Corrigan Lust (Corrigan Series Book 5)

By: Helen Harper

Book Five of the Corrigan series


Chapter One




It was a dick move. I knew it was a dick move but I couldn’t help myself. Frankly, it was either this or go and get myself so blindingly drunk that it’d take my liver half a generation to heal.

All the same, it was a dick move.

I’d whirled out of Alcazon after being publicly dumped by Mack. Traitorous bitch. Staines had been shouting after me and I knew that both Tom and Lucy were worried. It was my job as Lord Alpha to reassure them all, to gather the Brethren together and tell them that we would do whatever was necessary to bring down Endor, the freakish necromancer who was responsible for the near genocide of the dryads. It was my job to contact all the rural Packs and make sure they were on the lookout and it was my job to project calm authority and strong leadership. I didn’t do any of that, however. I just strode away from the popular Otherworld restaurant with disbelief buzzing through my veins and a burning ache buried deep in my chest. At least all three of them were too sensible to come after me. If they had, I may well have ripped their heads off. I needed to be alone.

I’d had neither a plan nor a destination in mind. The few passersby still out on a sleepy Sunday at this hour took one look at my face and gave me a wide berth. I just kept on, my back ramrod straight and my jaw set so hard it was becoming painful. I wasn’t really thinking straight. I wasn’t really thinking at all. I must have traversed three miles of the city in the same fashion before the high-pitched scream broke through my vicious swirl of emotions. Truth be told, I was so focused on myself that it took a moment to register.

Initially, I assumed that it was a standard mugging. It would have been a piece of cake to run down any human bag snatchers but I certainly would have enjoyed showing them the error of their ways. It was only when I rounded the corner and realised that the scream had come from an old cemetery, incongruously situated between a primary school and a boutique coffee shop, it occurred to me that I might have inadvertently stumbled across something more serious.

Vaulting over the tall iron fence, and landing between two ancient grave stones, I scanned the area. Many of London’s graveyards were surprisingly pleasant places to visit, steeped in history and offering a quiet respite from the bustle of the city streets. They also often contained the graves of famous people, encouraging all manner of macabre pilgrimages. This particular cemetery, however, seemed rather nondescript and with little to recommend it. It was fairly well kept, with neatly mown grass and a lack of litter, but that didn’t mean much. I couldn’t fathom for the life of me why anyone would want to visit this place. It certainly wouldn’t be to visit any relatives. The newest grave that I could see was at least a century old.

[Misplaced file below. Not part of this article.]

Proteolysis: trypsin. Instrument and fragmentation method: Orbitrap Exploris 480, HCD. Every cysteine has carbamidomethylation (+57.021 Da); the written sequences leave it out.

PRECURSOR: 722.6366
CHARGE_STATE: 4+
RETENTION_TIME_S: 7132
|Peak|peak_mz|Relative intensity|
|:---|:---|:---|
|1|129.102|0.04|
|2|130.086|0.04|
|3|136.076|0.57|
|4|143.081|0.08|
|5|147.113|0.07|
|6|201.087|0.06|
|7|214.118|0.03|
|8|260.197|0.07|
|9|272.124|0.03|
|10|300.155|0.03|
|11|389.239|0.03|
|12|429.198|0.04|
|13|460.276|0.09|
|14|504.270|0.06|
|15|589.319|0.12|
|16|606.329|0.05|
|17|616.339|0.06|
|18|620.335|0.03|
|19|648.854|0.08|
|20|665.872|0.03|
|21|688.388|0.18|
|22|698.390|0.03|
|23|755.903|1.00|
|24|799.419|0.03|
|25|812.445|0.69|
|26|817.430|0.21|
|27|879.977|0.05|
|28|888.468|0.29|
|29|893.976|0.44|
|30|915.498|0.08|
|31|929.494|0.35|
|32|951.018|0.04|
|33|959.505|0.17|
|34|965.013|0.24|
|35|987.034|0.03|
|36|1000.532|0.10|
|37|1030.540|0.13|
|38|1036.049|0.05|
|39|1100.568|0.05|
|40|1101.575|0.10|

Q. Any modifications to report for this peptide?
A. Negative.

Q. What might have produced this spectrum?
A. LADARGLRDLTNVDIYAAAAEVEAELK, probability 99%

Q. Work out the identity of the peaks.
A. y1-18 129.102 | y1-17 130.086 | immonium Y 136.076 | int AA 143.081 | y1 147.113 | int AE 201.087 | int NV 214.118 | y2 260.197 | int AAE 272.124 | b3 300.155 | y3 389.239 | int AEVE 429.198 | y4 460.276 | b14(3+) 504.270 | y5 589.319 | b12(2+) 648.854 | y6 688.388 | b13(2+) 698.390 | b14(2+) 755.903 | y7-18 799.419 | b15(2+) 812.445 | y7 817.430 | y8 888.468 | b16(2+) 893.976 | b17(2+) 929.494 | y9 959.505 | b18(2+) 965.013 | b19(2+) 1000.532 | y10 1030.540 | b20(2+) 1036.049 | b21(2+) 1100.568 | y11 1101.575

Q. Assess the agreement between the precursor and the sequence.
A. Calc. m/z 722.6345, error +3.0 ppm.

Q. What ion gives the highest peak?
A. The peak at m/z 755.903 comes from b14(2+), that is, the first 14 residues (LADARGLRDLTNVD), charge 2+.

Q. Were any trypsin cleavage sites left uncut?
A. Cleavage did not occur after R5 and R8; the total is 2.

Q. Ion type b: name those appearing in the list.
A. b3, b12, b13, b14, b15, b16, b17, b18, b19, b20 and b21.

When the scream came again, my gaze narrowed in on the far corner. There was a small shed, no doubt used by the cemetery’s caretaker, which was obscuring my vision. The sound was definitely coming from behind it. I cricked my neck, first one way then the other. Then I launched myself towards it.

It was a kid. A young boy of around seven or eight with dimpled cheeks, a cheeky t-shirt, and terror in his eyes. Considering what he was up against, that last part was hardly surprising. The beast facing him would have caused even Mack to pause.

‘Help me!’ he shrieked.

I smiled. ‘It’s your lucky day, kid. I’m one of the few people in this country who actually can do just that.’

A flicker of confusion crossed his face but there wasn’t time for anything else. The creature lashed its huge head out towards him, jaws snapping. I lunged forward and grabbed him by the waist, tossing him behind me for safety.

‘Hello,’ I cooed. ‘If I’m not mistaken you’re a Scitalis.’

The gigantic serpent hissed, its forked tongue flashing out towards me in a show of aggression.

‘You’re not welcome here,’ I told it, in no uncertain terms. ‘This is my fucking city and no snakes or necromancers or damned dragons are going to take it from me.’

It obviously wasn’t much of one for talking. With surprising fluidity and speed, it launched itself at me. I snapped out a punch, managing to land it directly onto its nose. It didn’t like that one bit, using its tail to attack back. I danced away, causing it to hiss even louder in annoyance.

It was actually a remarkably beautiful creature. The scales along its back were a myriad of shimmering colours, each one catching the fading light and glinting. Unfortunately they were what almost proved my undoing. As the Scitalis changed direction, the scales flecked with yellow gold – like Mack’s eyes, damn her – refracted the light, momentarily blinding me. It was for less than a second but that was all the creature needed. With one heavy swoop its tail lashed out again, this time going not for a blow but for capture. Almost before I knew what had happened, it had coiled its cold length around me and started to squeeze. The boy choked out another scream.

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